Monday, August 31, 2009

Newtonmore Part 3

When Travel Buddy and I were at the Macpherson museum, the Macpherson there asked us what our plans were while we in Newtonmore. We said we had been planning to hike, but probably wouldn't because of the rain. "Rain?" he said. "In Scotland? No!" And we all had a friendly little chuckle. Because it rained on and off the entire time we were in the Cairngorms.

Since we couldn't hike, we decided to explore a couple of nearby towns. We had heard Kingussie (pronounced Kin-GUSSIE, or if you're Scottish, Kin-GOOSIE) had some nice shops, and it wasn't very far by train. Kingussie is much larger than Newtonmore, but I wouldn't say it is a grand metropolis. We went into about four stores (including the grocery store, I believe, because of our aforementioned obsession with the availability of food), and after that it became clear that there was actually very little to do in Kingussie.

Also it was raining. Here's a picture of the obligatory war memorial in the rain. Have I mentioned yet that every town, village, and hamlet on the entire island has one of these? It's enough to make you a pacifist if you weren't one already.

The town of Aviemore (Avvy-MORE) is one stop further up the line from Kingussie, so we hopped on the train again. Aviemore seems somehow more closely surrounded by mountains, and is more tourist-friendly than Kingussie and Newtonmore. And it has a nice train station.

In Aviemore we caught a bus (on our second attempt) to Cairn Gorm to take the funicular up the mountain for which the entire range is named.

Fun fact about the Cairngorms: cairngorms means "blue hills," but the Gaelic name, Am Monadh Ruadh, means "red hills." This is apparently a matter of some controversy. The day I was there, they were decidedly brown, so I can't weigh in.

I don't ski so I can't be sure, but that horrible ugly thing in the landscape looks like a ski lift line to me. I must say I was slightly taken aback that after being repeatedly lectured on the ecological importance of this mountain and how no one was allowed to walk on it, touch it, breathe on it, or blink at it, they cheerfully informed us that it's open for skiing in the winter. Hmph! I guess they have to make money somehow, but the wires and fencing aren't doing the already gloomy landscape any favors. Next to outer Mongolia I imagine this is one of the most depressing places on earth. (And yes, I absolutely want to see outer Mongolia someday! It's right under Iceland on my list of miserable places to visit.)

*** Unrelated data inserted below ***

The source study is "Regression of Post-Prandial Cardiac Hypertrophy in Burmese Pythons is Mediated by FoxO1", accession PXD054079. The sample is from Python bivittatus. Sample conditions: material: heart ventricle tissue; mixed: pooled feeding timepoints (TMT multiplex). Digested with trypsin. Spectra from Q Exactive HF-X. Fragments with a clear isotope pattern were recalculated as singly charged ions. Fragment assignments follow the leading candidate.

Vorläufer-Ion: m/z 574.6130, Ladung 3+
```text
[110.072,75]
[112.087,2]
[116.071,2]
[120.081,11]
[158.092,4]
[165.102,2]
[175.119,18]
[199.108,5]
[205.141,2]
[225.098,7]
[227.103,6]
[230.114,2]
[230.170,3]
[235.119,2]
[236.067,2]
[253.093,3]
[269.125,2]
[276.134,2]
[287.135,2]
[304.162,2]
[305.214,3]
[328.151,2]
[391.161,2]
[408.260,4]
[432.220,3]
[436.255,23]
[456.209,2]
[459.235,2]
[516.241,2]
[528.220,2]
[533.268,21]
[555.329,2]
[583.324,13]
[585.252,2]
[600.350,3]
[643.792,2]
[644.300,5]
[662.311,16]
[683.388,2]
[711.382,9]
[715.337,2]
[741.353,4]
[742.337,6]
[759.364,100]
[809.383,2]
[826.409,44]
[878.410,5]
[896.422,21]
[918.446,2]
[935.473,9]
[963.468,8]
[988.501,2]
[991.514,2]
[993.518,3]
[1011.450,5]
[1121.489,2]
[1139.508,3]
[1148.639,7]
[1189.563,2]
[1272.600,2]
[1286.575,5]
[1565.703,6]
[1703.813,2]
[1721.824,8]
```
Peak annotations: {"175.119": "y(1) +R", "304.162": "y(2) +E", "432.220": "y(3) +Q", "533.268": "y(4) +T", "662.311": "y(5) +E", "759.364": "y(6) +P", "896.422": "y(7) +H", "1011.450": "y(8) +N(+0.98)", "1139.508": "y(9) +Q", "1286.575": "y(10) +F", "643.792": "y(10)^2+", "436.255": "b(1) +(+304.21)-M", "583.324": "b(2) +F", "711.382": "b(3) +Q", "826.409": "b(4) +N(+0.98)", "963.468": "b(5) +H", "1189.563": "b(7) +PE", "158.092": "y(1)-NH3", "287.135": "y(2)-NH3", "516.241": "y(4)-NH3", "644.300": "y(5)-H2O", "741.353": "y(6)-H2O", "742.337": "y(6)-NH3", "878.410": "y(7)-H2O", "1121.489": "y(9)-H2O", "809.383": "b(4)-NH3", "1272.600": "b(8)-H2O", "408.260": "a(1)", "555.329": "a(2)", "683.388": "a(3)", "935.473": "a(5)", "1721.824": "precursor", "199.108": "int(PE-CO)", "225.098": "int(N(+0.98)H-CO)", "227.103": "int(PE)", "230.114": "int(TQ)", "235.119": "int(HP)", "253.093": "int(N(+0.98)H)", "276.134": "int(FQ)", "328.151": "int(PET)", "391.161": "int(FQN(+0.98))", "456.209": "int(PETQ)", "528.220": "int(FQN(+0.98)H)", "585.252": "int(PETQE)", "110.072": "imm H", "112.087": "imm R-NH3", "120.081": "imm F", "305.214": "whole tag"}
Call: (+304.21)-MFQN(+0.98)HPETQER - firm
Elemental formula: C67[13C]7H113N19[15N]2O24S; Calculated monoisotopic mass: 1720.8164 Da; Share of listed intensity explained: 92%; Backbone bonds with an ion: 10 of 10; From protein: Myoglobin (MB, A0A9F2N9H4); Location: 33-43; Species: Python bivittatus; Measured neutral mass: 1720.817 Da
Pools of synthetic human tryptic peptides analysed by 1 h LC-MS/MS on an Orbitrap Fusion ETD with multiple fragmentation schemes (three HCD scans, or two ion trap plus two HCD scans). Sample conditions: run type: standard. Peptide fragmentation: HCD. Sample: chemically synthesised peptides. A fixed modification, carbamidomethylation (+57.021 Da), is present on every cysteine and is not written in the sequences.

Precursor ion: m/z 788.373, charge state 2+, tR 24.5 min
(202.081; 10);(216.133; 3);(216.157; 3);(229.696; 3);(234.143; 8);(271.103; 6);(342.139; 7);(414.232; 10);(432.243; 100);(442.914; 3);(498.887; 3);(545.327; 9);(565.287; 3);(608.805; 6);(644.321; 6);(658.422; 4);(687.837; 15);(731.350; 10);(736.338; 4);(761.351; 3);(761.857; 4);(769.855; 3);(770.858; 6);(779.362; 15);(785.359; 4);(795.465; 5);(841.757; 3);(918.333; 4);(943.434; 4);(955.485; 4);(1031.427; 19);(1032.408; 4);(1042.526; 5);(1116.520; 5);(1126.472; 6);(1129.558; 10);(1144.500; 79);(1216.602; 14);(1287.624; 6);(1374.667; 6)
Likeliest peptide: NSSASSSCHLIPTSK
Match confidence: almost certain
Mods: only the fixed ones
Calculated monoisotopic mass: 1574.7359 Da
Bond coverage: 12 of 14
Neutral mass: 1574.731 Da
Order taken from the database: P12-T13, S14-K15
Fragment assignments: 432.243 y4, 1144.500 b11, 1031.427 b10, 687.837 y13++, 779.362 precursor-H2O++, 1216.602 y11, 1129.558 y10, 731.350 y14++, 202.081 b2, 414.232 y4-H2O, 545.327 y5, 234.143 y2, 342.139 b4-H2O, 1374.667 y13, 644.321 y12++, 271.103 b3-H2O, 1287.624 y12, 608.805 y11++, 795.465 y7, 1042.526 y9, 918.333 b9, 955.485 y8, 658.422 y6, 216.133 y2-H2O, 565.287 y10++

The base of the funicular railway. Right above the building you can see the tracks going up and over to the other side of the mountain.

Cairn Gorm has the seventh-highest peak in Great Britain and a sub-arctic climate. The trees grow along the ground like vines and play dead for most of the year. There is a nice display right when you walk in telling you how many people die on the mountain every year (an average of fourteen, I think) due to unpredictable blizzards, yeti, and, I can only assume, depression. This is what we saw at the viewing station:

And then it brightened up infinitesimally and we saw this:

The viewing station is not at the top of the mountain, which is a good thing because I think if we'd been any higher, we wouldn't have been able to see anything but clouds.

To be fair, these pictures do not convey how grand and dramatic the view really was. It was kind of like being in the Earth Science edition of the Total Perspective Vortex.

It was very cold and windy at the top, so when we got back to the hostel we made a fire and played board games. And if you think I'm not going to do an entire post on the board games we played, you are terribly mistaken.


Katie said...

Oh my goodness. You don't want to go to Iceland? Seriously? Now I don't know who I can get to go to Iceland with me. I think Iceland is going to be AWESOME. Mind you I think Mongolia would also be amazing. Anywhere with yurts and Ghengis Khan is bound to be amazing. Plus they have throat singing. Kansas, Nebraska, I would understand. But Mongolia? Iceland? People who make sweets like this obviously have their act together. AND they have super hot water. Who cares if it's a little barren if there's good chocolate and heat?

Anonymous said...

As always, I love your photos - even when they depict somewhat gloomy places. The commentary is so titanically droll! Do you have pictures of the board games, too?

Simon said...

KP: No, I DO want to see Iceland! And Mongolia! Not to mention the Orkneys. And Finland. If it's cold, dark, and northern, I want to go there.

Anonymous: You know you should always feel free to sign your name. Every time we get an anonymous comment Ivan has to e-mail me and say "Is that your father?" And I have to say "There's about a 75% chance, yes. But maybe not." Anyway, I did of course take pictures and have put them in my next post for your edification.

Anonymous said...

Simon, do you not recall our titanic conversation last month?

Simon said...

I have a very poor memory!